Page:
New York, NY — Ahead of National Black HIV/AIDS Awareness Day on Sunday, February 7, David Furnish, chairman of the Elton John AIDS Foundation, released the following statement:
“Although we have made significant progress in the fight to end AIDS, the fact remains that racism and discrimination are impeding that progress in black communities. African Americans are eight times more likely to contract HIV/AIDS than their white counterparts. This is unconscionable.
“The ongoing disenfranchisement of African Americans means they are more likely to live where HIV strikes the hardest: communities where poverty and homelessness are rampant, and education and healthcare are scarce. This is especially true in the South, where HIV/AIDS rates are among the highest in the nation, and where, not coincidentally, governors refuse to expand access to healthcare through the Affordable Care Act. These governors are denying millions of people life-saving care, and ignoring what works: when more people have access to prevention and treatment, fewer people get infected.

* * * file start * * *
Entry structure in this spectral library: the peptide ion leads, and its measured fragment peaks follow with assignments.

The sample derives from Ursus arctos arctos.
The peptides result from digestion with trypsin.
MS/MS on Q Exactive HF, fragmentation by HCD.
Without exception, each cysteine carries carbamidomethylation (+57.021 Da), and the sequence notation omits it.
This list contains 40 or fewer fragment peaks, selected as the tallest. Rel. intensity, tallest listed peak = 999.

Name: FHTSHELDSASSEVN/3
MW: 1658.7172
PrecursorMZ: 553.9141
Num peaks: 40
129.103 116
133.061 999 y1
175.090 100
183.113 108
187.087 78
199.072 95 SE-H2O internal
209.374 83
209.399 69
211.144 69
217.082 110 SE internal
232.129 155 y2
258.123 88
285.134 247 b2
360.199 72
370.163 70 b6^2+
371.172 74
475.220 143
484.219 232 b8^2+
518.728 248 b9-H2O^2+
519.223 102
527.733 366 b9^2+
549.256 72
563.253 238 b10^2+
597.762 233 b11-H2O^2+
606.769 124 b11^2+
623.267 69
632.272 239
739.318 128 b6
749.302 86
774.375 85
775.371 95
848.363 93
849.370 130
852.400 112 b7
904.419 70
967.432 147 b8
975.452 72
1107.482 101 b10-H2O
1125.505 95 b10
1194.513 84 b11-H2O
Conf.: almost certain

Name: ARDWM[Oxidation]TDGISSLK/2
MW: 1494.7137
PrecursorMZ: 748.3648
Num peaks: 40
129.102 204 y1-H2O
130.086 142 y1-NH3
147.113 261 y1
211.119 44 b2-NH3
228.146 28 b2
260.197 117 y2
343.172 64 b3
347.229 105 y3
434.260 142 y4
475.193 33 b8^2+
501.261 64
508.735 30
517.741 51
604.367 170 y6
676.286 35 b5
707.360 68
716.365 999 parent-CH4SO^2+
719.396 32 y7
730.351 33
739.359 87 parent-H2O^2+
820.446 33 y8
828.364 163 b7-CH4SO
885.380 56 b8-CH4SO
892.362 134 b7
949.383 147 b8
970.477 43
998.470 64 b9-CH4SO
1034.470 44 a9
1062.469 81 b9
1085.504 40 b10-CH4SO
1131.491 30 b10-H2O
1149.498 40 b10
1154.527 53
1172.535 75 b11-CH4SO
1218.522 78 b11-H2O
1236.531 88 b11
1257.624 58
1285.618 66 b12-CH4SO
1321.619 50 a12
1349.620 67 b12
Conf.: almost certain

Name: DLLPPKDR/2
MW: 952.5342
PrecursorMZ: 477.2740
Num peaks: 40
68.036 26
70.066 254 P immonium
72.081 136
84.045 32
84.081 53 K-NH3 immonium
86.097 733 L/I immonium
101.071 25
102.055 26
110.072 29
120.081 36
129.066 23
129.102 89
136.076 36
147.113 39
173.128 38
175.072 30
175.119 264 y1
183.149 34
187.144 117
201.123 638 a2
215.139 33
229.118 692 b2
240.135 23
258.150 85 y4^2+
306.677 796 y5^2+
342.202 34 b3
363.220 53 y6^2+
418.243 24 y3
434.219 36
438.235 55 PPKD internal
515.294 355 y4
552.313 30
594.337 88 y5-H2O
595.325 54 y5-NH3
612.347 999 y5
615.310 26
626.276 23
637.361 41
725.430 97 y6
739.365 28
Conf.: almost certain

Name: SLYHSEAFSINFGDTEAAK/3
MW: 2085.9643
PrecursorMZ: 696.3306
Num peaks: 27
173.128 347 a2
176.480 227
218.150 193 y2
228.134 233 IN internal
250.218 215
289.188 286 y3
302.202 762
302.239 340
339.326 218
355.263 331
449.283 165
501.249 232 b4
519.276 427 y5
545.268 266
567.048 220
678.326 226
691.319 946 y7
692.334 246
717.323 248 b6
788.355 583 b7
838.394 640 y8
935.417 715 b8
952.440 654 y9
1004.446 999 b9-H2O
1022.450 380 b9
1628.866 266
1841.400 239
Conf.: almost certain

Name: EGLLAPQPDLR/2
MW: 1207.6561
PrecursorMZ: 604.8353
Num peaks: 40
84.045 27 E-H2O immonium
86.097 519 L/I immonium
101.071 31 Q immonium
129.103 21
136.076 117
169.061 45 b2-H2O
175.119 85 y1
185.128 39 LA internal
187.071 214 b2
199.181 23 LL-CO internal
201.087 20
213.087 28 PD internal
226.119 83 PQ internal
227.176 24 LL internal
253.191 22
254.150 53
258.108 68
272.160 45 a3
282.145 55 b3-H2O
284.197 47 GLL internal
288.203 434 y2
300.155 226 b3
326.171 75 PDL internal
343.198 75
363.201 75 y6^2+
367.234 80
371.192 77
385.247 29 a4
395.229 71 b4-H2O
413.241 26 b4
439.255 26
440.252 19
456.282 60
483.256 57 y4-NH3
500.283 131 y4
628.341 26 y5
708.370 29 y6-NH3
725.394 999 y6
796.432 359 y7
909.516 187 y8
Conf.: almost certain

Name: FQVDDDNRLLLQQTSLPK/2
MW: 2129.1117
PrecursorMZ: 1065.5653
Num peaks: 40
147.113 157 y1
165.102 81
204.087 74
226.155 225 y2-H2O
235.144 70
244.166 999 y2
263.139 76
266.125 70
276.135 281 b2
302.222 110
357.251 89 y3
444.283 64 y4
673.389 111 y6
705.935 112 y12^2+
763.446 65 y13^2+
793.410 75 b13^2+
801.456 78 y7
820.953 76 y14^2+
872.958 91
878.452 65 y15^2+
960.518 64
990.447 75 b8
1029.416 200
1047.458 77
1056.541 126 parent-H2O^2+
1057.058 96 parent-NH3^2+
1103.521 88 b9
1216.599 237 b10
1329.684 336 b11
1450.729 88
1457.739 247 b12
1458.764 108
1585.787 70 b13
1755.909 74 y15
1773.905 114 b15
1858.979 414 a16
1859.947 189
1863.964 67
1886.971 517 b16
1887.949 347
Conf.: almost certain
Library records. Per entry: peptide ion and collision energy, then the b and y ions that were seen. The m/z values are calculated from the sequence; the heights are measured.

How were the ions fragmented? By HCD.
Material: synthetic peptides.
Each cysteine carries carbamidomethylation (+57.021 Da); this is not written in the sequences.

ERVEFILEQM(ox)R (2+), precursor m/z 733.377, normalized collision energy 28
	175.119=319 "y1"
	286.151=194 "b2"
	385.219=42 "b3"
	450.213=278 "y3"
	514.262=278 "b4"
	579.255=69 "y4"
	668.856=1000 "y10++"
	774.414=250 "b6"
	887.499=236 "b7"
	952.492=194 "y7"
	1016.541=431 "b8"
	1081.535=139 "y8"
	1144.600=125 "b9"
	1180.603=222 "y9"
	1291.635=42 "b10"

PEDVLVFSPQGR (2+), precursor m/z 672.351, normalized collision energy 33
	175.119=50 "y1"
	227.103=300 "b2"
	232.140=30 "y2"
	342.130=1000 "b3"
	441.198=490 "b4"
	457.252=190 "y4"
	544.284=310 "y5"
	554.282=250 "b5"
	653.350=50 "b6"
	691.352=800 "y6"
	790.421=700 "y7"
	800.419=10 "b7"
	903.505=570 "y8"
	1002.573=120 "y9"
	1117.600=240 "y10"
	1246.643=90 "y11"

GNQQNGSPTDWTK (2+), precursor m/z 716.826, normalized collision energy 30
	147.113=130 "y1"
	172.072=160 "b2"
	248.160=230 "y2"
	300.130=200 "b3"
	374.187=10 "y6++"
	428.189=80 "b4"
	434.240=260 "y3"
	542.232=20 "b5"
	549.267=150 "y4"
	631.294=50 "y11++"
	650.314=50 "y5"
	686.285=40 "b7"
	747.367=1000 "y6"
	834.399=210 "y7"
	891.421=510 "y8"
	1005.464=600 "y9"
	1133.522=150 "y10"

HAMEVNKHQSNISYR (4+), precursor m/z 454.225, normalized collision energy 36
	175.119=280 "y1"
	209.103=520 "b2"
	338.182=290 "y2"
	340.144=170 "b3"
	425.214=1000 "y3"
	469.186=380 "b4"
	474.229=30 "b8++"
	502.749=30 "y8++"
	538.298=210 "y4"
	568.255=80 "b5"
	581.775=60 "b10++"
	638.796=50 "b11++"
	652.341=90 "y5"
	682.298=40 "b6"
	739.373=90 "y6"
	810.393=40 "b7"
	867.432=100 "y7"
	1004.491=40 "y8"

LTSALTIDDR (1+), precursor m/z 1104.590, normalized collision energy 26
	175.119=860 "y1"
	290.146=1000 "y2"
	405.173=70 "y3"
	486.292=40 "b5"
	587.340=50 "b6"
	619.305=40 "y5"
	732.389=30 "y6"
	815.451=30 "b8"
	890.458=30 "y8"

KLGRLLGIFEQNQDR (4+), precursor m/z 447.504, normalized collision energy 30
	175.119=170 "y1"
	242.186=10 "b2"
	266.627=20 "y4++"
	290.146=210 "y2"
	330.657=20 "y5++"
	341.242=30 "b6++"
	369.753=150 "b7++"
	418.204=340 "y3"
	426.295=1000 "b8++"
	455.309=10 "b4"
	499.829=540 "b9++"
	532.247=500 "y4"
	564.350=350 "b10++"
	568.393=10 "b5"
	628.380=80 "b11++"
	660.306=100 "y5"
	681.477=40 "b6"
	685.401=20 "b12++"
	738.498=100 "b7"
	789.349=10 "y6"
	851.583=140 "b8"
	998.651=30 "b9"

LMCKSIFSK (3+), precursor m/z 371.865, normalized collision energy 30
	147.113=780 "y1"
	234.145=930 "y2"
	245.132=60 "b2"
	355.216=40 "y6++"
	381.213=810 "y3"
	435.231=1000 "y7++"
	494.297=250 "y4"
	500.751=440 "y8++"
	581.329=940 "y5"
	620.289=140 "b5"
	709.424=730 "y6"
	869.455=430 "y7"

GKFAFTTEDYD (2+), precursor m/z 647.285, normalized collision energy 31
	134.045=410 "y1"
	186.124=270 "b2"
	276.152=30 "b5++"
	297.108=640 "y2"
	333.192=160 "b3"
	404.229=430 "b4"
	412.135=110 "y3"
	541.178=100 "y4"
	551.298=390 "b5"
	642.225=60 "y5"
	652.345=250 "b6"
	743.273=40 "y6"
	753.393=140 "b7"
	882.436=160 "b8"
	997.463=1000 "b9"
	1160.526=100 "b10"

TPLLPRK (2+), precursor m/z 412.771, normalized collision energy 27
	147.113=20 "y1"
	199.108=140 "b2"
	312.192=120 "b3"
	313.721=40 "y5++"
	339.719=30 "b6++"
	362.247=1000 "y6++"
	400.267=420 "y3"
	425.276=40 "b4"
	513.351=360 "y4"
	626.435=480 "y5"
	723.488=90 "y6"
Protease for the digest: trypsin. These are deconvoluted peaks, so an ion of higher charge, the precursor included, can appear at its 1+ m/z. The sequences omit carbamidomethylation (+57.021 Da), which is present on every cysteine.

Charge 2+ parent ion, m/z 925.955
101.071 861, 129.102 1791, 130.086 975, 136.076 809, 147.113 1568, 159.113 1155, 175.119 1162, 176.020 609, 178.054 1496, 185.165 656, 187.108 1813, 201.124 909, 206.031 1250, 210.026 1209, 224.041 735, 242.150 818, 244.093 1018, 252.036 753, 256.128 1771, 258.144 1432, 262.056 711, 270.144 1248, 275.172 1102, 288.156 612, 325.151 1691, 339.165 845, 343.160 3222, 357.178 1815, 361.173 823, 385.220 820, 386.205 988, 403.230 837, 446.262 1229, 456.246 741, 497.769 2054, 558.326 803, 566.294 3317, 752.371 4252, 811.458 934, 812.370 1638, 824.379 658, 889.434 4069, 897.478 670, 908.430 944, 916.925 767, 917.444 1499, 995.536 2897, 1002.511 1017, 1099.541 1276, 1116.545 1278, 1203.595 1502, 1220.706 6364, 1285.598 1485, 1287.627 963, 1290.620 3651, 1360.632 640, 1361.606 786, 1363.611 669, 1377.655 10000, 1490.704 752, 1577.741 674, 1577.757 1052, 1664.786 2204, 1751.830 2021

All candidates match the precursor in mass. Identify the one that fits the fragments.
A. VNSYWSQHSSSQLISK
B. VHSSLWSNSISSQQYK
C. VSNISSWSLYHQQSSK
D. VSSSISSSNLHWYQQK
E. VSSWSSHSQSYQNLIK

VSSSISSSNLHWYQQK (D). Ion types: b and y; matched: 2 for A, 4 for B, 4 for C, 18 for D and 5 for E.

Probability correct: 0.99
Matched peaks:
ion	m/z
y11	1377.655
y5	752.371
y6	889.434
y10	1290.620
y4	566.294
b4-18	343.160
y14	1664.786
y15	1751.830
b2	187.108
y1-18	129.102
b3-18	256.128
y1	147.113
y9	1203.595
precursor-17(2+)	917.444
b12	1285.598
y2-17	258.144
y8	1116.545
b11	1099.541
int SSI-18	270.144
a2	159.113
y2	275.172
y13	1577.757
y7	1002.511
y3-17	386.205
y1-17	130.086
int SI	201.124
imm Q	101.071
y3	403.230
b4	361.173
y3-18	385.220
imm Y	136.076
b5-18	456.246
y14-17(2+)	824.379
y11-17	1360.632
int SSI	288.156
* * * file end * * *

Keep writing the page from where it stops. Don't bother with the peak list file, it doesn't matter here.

“We at the Elton John AIDS Foundation continue to invest millions of dollars each year in organizations working to increase access to healthcare in the South and within the African-American community. But as with progress on any front, if we are going to end AIDS in our lifetime, we all must do more to prove that black lives matter.”